Child with mother
Category: Children's Health, Health Magazine

Title:Advice for parents and caregivers

As the COVID-19 pandemic continues, caregivers may sometimes be at a loss in helping children cope with ongoing uncertainty in their lives. Elizabeth Chawla, MD, FAAP (M’09), a primary care physician at MedStar Georgetown University Hospital’s outpatient pediatrics clinic and associate professor of clinical pediatrics at the School of Medicine, offers three pieces of advice:

1. Be emotionally present for your children.

“When kids express worries or sadness, our first instinct as caregivers is to offer some sort of reassurance—‘Oh, don’t worry everything’s going to be fine.’ But sometimes that comes across to the child like we’re dismissing or invalidating their feelings,” Chawla says.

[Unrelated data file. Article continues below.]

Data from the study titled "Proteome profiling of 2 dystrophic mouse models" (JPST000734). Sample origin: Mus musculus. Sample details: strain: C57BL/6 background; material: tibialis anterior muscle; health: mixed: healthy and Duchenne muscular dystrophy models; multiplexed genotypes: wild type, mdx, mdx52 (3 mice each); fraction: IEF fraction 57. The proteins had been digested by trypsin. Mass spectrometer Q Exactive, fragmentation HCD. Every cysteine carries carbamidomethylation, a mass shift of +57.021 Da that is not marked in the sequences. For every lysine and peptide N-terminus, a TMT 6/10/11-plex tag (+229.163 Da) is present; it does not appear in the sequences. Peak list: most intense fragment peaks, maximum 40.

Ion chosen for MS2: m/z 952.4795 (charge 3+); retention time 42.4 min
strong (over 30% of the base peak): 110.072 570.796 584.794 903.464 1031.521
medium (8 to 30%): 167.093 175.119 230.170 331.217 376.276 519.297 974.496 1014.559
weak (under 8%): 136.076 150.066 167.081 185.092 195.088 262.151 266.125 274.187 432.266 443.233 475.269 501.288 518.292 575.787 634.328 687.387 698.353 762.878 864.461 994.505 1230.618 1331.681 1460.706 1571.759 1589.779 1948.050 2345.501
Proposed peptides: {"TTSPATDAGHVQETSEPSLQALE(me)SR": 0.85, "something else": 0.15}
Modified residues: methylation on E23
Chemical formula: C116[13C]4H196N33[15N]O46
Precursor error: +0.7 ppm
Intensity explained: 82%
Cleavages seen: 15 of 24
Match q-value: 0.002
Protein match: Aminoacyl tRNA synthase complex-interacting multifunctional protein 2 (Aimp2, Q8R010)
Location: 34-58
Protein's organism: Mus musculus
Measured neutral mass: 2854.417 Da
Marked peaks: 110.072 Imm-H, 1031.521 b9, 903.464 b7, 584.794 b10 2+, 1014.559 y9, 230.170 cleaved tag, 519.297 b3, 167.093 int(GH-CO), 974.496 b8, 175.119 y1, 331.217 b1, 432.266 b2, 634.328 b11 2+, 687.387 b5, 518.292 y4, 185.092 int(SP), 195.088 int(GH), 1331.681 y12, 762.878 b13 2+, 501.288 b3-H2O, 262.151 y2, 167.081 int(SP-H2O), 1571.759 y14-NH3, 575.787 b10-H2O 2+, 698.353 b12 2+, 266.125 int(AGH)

“So it’s really important to first let children know it’s a safe place to express their feelings and then offer some reassurance. That might sound more like, ‘I know you’re a little worried about Grandma. It can be scary to hear on the news that older people are likely to get more sick from COVID. But we’re going to do our best to protect her and keep her safe. That’s why we’re going to get the vaccine and only going to talk to her on FaceTime instead of going to visit her right now.’”

2. Maintain some degree of routine.

“Any part of the day you can make feel normal for kids can help them feel more secure, even when the outside world feels very chaotic,” Chawla says. “That could be a particular family routine, like dad is always the one who puts the kids to bed, or we always get doughnuts for breakfast on Saturdays. Some families actually created new little rituals during the pandemic.”

3. Take care of yourself.

“It’s been a really stressful year and a half for all of us. We need to make sure that we’re taking care of our own health and our own stress level, so that we can be emotionally available to our children.”

The piece originally appeared as a sidebar in The Impact of COVID-19 on the Young.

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